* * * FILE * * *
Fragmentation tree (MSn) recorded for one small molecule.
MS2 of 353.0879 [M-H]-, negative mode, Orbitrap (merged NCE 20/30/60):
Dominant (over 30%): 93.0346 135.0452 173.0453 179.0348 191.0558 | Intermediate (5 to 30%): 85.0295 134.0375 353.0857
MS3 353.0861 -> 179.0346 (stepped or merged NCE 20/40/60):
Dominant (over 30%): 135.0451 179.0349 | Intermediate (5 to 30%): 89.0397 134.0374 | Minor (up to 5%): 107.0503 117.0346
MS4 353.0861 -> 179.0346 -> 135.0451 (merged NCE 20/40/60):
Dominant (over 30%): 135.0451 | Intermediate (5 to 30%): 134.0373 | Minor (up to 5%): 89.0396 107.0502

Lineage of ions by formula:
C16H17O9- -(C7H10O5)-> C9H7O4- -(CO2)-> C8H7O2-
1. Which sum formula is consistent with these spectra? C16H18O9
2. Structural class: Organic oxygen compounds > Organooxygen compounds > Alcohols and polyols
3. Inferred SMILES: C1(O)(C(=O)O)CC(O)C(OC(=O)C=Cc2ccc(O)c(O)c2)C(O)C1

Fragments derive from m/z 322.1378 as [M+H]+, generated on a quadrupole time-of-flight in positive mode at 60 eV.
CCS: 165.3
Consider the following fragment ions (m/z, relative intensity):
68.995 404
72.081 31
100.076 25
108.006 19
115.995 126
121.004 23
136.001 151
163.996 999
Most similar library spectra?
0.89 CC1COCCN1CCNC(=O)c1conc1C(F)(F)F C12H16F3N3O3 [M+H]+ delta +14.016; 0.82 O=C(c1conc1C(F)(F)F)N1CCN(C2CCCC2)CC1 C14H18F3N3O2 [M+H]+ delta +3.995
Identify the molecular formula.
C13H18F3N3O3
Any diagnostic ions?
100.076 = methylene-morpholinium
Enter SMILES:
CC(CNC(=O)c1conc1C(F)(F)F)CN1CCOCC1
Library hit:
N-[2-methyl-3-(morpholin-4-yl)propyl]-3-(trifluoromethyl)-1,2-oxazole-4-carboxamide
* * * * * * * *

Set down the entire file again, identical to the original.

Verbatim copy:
Fragmentation tree (MSn) recorded for one small molecule.
MS2 of 353.0879 [M-H]-, negative mode, Orbitrap (merged NCE 20/30/60):
Dominant (over 30%): 93.0346 135.0452 173.0453 179.0348 191.0558 | Intermediate (5 to 30%): 85.0295 134.0375 353.0857
MS3 353.0861 -> 179.0346 (stepped or merged NCE 20/40/60):
Dominant (over 30%): 135.0451 179.0349 | Intermediate (5 to 30%): 89.0397 134.0374 | Minor (up to 5%): 107.0503 117.0346
MS4 353.0861 -> 179.0346 -> 135.0451 (merged NCE 20/40/60):
Dominant (over 30%): 135.0451 | Intermediate (5 to 30%): 134.0373 | Minor (up to 5%): 89.0396 107.0502

Lineage of ions by formula:
C16H17O9- -(C7H10O5)-> C9H7O4- -(CO2)-> C8H7O2-
1. Which sum formula is consistent with these spectra? C16H18O9
2. Structural class: Organic oxygen compounds > Organooxygen compounds > Alcohols and polyols
3. Inferred SMILES: C1(O)(C(=O)O)CC(O)C(OC(=O)C=Cc2ccc(O)c(O)c2)C(O)C1

Fragments derive from m/z 322.1378 as [M+H]+, generated on a quadrupole time-of-flight in positive mode at 60 eV.
CCS: 165.3
Consider the following fragment ions (m/z, relative intensity):
68.995 404
72.081 31
100.076 25
108.006 19
115.995 126
121.004 23
136.001 151
163.996 999
Most similar library spectra?
0.89 CC1COCCN1CCNC(=O)c1conc1C(F)(F)F C12H16F3N3O3 [M+H]+ delta +14.016; 0.82 O=C(c1conc1C(F)(F)F)N1CCN(C2CCCC2)CC1 C14H18F3N3O2 [M+H]+ delta +3.995
Identify the molecular formula.
C13H18F3N3O3
Any diagnostic ions?
100.076 = methylene-morpholinium
Enter SMILES:
CC(CNC(=O)c1conc1C(F)(F)F)CN1CCOCC1
Library hit:
N-[2-methyl-3-(morpholin-4-yl)propyl]-3-(trifluoromethyl)-1,2-oxazole-4-carboxamide